Sunday, 22 June 2014

Red Barchetta

My uncle has a country place
That no one knows about
He says it used to be a farm
Before the Motor Law
And now on Sundays I elude the eyes
And hop the turbine freight
To far outside the wire where my
White-haired uncle waits.

If you know me, you'll know I'm a bit of a fan of Canadian rockers, Rush. If you don't know me ... well, you now know that I'm a bit of a fan of Canadian rockers, Rush. One of my favourite songs, and certainly one of my favourite driving songs, is 'Red Barchetta', from the 1980 album 'Moving Pictures'. The song itself is set in a vaguely dystopian future where cars, or at least cars as we know them, appear to be banned. The protagonist has had one preserved - the Red Barchetta of the title - and, once a week, takes it out for a drive. On one such expedition he encounters other vehicles, and a chase ensues.

The song itself was inspired by a short story by Richard S. Foster called 'A Nice Morning Drive'. In this the protagonist drives a MG, and the other vehicles are Maximum Safety Vehicles (MSVs), which are safety cars designed to withstand collisions at up to 50mph. In the world of the story, MSV drivers ram 'conventional' vehicles off the road for fun, and that's the fate awaiting the narrator if he fails to evade them.

You can read the story HERE.

And here's the song. Turn it up loud.

Anyway, I thought that I would take inspiration from both song and story to create a short scenario for Machinas.

Jump to the ground as the turbo slows
To cross the borderline
Run like the wind as excitement shivers
Up and down my spine
Down in his barn
My uncle preserved for me
An old machine
For fifty-odd years
To keep it as new
Has been his dearest dream.

The basis is the road chase from the rules. You will play the driver of the Red Barchetta. You are being pursued by two MSVs, and must evade or avoid them.

I strip away the old debris
That hides a shining car
A brilliant Red Barchetta
From a better vanished time.

The Red Barchetta is a sports car, so gets +1D6 on the Passing Table, but -1D6 on the Bashing table. It counts as Tuned Up, so gets +2 Bonus Dice at the start of the game. In addition you can choose two of the following:

Speedster, Big-Block Engine, Cool Driver, Gearhead, Deep Treads

Build your driver with 9 points, and you're ready to go.

Fire up the willing engine
Responding with a roar
Tires spitting gravel
I commit my weekly crime

The MSVs have no special abilities, and count as Sedans. Generate their driver stats using the Wasteland table.

In my hair
Shifting and drifting
Mechanical music
Adrenaline surge...

To play the game, set up the Red Barchetta in the lead, with the MSVs behind it. Use the road generation table to determine the nature of the next stretch at the start of each turn. The MSVs are run as non-player vehicles, of course. If they win a Passing attempt, they will simply pass on a 1-3 and Bash on a 4-6.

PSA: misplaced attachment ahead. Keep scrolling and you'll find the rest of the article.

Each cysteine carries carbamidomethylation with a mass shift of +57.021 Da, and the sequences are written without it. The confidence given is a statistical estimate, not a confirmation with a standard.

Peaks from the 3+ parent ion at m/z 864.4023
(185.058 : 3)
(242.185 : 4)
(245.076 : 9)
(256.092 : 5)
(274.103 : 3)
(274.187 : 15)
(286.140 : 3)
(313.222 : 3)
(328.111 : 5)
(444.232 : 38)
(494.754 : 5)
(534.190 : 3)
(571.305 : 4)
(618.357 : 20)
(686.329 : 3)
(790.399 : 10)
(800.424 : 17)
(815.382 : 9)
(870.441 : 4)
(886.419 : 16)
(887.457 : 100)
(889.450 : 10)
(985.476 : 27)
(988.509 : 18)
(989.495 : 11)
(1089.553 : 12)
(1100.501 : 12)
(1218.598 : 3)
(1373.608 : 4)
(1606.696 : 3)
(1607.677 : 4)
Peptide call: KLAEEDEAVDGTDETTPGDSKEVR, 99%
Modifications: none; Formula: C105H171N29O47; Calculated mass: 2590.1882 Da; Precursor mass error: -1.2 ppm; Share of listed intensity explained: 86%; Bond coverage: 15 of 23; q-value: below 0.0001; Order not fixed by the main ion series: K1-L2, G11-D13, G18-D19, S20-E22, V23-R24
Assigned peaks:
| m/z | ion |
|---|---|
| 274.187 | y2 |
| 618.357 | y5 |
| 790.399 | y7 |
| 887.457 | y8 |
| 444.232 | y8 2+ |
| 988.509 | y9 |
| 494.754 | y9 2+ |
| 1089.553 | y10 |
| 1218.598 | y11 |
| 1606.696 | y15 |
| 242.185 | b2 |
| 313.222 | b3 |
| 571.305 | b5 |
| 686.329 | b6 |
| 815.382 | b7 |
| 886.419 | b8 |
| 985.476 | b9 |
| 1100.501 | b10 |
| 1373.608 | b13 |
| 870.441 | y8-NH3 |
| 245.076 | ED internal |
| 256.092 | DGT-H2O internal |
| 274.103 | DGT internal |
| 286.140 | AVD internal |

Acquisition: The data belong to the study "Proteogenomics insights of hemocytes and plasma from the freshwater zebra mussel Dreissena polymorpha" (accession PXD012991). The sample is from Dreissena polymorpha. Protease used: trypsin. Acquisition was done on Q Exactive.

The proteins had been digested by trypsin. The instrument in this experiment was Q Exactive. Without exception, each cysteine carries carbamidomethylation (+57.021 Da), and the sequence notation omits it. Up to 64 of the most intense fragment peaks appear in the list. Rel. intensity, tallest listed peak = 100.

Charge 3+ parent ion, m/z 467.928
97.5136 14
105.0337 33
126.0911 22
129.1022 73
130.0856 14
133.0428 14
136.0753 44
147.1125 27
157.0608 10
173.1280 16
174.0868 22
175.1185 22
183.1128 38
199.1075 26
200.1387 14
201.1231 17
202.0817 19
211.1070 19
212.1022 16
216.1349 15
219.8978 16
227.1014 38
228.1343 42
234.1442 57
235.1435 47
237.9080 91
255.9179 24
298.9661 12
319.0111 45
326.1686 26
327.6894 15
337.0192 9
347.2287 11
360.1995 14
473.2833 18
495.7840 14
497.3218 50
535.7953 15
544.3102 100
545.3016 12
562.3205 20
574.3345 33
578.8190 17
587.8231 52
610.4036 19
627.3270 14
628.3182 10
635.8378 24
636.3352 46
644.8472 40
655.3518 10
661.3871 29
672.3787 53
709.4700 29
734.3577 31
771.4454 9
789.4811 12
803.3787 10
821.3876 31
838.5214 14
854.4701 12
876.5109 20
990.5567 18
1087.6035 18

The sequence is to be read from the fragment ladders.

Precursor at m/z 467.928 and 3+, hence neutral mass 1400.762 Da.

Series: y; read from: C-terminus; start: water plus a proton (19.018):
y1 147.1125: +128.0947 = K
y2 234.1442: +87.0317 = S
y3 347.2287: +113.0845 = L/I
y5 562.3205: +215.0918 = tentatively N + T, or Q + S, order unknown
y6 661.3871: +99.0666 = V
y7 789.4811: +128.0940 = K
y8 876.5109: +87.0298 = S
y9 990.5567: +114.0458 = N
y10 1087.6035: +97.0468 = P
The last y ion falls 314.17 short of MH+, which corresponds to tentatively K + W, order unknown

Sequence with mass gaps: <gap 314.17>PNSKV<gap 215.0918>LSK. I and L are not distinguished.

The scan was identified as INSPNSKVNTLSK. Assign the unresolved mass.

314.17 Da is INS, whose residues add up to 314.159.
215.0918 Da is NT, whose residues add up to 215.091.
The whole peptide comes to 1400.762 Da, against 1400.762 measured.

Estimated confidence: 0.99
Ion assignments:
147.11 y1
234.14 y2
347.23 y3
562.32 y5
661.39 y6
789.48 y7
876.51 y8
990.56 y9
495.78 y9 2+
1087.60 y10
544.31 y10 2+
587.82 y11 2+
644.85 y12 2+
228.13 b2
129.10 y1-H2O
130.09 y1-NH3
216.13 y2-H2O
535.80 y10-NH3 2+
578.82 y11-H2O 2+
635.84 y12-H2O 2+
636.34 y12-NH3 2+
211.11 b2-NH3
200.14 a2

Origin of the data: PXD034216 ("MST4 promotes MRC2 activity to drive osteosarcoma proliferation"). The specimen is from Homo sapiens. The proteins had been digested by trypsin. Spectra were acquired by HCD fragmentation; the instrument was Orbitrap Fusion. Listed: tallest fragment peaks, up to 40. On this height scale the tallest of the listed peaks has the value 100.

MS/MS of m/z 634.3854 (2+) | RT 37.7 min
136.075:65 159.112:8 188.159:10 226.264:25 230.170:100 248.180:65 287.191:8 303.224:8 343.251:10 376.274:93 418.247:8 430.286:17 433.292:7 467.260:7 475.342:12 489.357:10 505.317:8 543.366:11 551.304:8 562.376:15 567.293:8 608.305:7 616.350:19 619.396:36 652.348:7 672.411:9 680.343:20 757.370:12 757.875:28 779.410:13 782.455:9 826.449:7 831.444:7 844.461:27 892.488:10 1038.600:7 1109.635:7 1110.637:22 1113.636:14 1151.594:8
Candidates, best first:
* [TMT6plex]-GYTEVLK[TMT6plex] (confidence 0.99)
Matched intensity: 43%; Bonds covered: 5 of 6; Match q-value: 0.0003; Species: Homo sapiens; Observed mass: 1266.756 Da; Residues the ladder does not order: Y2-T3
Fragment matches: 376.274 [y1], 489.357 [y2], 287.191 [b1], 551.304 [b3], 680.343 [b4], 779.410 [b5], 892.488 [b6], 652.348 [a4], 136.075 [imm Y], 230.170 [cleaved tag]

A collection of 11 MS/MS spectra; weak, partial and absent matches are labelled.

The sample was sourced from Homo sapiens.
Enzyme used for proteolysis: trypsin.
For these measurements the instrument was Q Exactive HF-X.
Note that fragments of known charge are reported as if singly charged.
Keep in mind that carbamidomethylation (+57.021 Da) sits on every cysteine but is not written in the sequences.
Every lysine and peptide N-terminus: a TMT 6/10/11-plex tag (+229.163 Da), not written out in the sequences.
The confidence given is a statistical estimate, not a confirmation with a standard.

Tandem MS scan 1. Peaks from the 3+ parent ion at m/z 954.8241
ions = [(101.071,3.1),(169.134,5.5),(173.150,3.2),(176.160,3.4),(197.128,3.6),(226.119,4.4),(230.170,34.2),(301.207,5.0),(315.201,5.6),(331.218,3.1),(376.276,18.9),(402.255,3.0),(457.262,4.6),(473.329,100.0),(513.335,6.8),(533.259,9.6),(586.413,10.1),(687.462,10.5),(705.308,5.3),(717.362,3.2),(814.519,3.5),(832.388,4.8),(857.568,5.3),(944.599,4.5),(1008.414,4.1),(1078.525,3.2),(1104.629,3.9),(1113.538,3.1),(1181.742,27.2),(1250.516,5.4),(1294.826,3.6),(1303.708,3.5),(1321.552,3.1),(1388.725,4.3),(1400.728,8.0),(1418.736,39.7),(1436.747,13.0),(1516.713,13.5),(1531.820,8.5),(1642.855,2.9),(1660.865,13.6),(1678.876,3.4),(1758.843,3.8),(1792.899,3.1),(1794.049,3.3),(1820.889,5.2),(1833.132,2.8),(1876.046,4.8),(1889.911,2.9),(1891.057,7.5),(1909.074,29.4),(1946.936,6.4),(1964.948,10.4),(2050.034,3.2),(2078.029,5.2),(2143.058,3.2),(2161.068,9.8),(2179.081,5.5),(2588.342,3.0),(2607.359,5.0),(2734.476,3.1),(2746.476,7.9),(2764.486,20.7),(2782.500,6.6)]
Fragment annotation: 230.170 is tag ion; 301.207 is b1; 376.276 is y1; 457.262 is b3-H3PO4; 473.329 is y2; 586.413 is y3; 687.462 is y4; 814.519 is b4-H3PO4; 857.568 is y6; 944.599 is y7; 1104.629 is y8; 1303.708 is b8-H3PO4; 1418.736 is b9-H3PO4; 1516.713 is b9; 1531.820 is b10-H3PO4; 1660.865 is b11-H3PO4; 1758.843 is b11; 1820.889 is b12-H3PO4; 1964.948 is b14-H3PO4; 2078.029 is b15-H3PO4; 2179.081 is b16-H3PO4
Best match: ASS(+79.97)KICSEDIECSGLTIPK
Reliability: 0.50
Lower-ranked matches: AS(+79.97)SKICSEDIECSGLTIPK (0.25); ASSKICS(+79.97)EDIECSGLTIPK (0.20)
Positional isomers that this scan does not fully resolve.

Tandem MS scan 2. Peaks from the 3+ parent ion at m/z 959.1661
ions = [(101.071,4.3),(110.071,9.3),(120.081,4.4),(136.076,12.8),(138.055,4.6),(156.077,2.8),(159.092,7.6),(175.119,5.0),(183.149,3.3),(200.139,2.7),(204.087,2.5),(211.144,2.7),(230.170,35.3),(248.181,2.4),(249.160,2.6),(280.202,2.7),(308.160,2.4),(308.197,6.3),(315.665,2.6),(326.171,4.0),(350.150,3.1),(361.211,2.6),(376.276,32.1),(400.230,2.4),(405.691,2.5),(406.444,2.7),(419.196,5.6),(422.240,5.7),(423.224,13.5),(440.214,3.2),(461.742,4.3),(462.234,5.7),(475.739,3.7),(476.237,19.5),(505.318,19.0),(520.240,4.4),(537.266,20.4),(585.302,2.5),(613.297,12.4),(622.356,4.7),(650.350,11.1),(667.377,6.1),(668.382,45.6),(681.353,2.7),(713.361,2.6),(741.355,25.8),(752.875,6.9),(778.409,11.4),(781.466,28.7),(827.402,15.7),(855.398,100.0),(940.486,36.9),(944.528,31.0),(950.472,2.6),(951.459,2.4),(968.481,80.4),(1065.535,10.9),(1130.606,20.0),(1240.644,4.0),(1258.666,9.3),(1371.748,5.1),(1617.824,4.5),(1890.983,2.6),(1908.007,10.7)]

Well-oiled leather
Hot metal and oil
The scented country air
Sunlight on chrome
The blur of the landscape
Every nerve aware.

The game plays as a standard chase. However the roll to end the chase applies to both MSVs, not just one, and represents the Red Barchetta reaching the one-lane bridge. If using the optional rules for Shoulder Driving, the road is considered to be three lanes wide. Obviously there is no shooting.

Suddenly ahead of me
Across the mountainside
A gleaming alloy air-car
Shoots towards me two lanes wide
Oh, I spin around with shrieking tires
To run the deadly race
Go screaming through the valley
As another joins the chase.

If the roll to end the game is made, and the Red Barchetta is not the lead car, then play one more turn.

The MSVs win if the Red Barchetta is wrecked, or it is not the lead car at the end of the game.

The Red Barchetta wins if it is the only car still running, or the game ends and it is the lead car.

Any other result is a draw.

Ride like the wind
Straining the limits
Of machine and man
Laughing out loud with fear and hope
I've got a desperate plan
At the one-lane bridge
I leave the giants stranded
At the riverside
Race back to the farm
To dream with my uncle
At the fireside.

Coming Next - I play the scenario ...

Afterword - Rush tried to contact Richard S. Foster in order to let him know that his story was being used for a song, but his contact details were out of date. The story of how he found out about his contribution to the world of music, and how he met Rush lyricist and drummer Neil Peart can be found HERE.


  1. An interesting scenario, as always! And thanks for the link to the ride story. My brother might have had a copy of the R&T magazine back in the day...

  2. From one Rush fan to another, great post and cool scenario! When I saw you cite to the original Road & Track article that inspired the song, I was going to mention the story behind the story, but I see you included it at the end of your post.

  3. One of my favourite Rush tracks which is often overlooked on the radio in favour of Tom Sawyer, one of my least favourite Rush tracks.

    Really good article about the author and Neil Peart though.

  4. Dear Kaptain Kobald,

    Brilliant! Thanks! My favourite music be played at maximum volume!

    "You can be the Kaptain and I will draw the chart......"

    I got into the Stronghold because of HOTT but even if I'm not a Machinas fan (yet) - I totally get this! I never really got the lyrics until this post. Enough respect!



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